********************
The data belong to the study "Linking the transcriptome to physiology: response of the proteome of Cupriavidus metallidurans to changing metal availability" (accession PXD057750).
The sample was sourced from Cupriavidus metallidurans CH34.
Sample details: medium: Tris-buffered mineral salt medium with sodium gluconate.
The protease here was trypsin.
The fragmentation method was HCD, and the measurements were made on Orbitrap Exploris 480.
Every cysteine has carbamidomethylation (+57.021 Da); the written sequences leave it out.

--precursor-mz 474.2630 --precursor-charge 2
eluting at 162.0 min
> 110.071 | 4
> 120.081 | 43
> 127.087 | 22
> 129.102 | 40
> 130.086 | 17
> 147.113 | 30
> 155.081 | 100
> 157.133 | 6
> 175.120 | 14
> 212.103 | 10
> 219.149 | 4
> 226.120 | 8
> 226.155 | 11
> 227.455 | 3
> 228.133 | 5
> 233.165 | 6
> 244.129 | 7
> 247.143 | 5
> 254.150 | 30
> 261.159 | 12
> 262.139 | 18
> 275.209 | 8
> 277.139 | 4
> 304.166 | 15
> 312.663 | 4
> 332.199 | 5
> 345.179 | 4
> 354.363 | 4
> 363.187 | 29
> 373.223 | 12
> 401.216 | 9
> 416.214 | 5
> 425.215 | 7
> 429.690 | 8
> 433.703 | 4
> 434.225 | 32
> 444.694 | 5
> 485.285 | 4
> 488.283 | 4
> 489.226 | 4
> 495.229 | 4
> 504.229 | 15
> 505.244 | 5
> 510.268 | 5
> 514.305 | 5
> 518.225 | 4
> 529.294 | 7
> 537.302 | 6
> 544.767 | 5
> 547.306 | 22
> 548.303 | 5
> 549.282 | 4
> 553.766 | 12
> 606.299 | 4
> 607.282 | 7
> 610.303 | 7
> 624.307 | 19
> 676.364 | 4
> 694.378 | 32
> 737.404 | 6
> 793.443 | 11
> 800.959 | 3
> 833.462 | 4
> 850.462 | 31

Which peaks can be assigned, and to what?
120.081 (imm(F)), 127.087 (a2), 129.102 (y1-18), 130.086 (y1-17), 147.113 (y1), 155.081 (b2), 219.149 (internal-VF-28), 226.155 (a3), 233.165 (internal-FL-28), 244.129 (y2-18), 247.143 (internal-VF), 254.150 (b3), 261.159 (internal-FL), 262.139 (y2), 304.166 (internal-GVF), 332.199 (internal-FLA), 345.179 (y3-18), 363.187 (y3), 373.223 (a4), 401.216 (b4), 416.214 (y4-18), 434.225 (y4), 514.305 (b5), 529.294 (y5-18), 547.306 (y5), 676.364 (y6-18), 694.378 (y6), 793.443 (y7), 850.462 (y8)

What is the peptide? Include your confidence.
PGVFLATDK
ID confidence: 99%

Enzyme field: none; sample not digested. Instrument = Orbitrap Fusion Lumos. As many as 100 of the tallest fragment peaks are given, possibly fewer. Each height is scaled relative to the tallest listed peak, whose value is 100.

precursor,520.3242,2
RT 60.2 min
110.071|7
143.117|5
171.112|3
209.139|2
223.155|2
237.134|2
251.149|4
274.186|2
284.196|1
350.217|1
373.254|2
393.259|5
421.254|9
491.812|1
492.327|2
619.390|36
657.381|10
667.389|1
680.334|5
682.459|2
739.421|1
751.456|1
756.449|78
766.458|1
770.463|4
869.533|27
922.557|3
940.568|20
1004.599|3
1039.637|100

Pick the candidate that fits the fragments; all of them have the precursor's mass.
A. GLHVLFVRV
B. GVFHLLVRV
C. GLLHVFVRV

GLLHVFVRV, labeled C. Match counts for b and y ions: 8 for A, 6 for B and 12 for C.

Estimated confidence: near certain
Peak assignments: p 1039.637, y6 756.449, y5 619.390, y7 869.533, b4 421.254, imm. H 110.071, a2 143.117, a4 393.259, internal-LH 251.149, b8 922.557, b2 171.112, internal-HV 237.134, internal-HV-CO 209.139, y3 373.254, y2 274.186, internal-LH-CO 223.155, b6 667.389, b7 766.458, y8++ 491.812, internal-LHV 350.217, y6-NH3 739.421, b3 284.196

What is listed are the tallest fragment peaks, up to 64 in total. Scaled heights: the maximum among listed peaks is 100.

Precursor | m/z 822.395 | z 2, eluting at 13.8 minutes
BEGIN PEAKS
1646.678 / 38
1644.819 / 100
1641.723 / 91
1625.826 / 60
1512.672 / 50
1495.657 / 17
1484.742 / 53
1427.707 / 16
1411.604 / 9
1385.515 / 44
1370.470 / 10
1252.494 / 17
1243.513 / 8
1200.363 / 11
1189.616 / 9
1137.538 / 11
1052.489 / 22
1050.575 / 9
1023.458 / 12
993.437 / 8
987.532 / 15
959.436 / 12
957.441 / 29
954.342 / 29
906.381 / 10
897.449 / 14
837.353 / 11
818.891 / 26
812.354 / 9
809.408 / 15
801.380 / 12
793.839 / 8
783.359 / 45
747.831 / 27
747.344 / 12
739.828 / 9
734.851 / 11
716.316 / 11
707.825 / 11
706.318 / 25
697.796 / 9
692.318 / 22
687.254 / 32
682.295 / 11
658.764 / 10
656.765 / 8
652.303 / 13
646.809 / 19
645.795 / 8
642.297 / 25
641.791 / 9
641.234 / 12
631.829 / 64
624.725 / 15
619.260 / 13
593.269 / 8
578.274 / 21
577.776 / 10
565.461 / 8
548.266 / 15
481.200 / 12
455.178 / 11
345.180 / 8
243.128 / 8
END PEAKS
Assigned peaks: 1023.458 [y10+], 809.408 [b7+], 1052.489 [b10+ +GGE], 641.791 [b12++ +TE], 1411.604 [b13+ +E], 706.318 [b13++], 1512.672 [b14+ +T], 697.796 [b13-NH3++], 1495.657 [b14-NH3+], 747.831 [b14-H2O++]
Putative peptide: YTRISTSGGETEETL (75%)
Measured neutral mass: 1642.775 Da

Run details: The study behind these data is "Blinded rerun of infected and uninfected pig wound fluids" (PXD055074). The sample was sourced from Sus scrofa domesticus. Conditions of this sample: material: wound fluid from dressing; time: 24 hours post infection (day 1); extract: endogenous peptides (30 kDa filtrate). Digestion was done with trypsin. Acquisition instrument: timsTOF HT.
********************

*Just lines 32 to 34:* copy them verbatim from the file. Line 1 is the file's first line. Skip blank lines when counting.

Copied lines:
> 304.166 | 15
> 312.663 | 4
> 332.199 | 5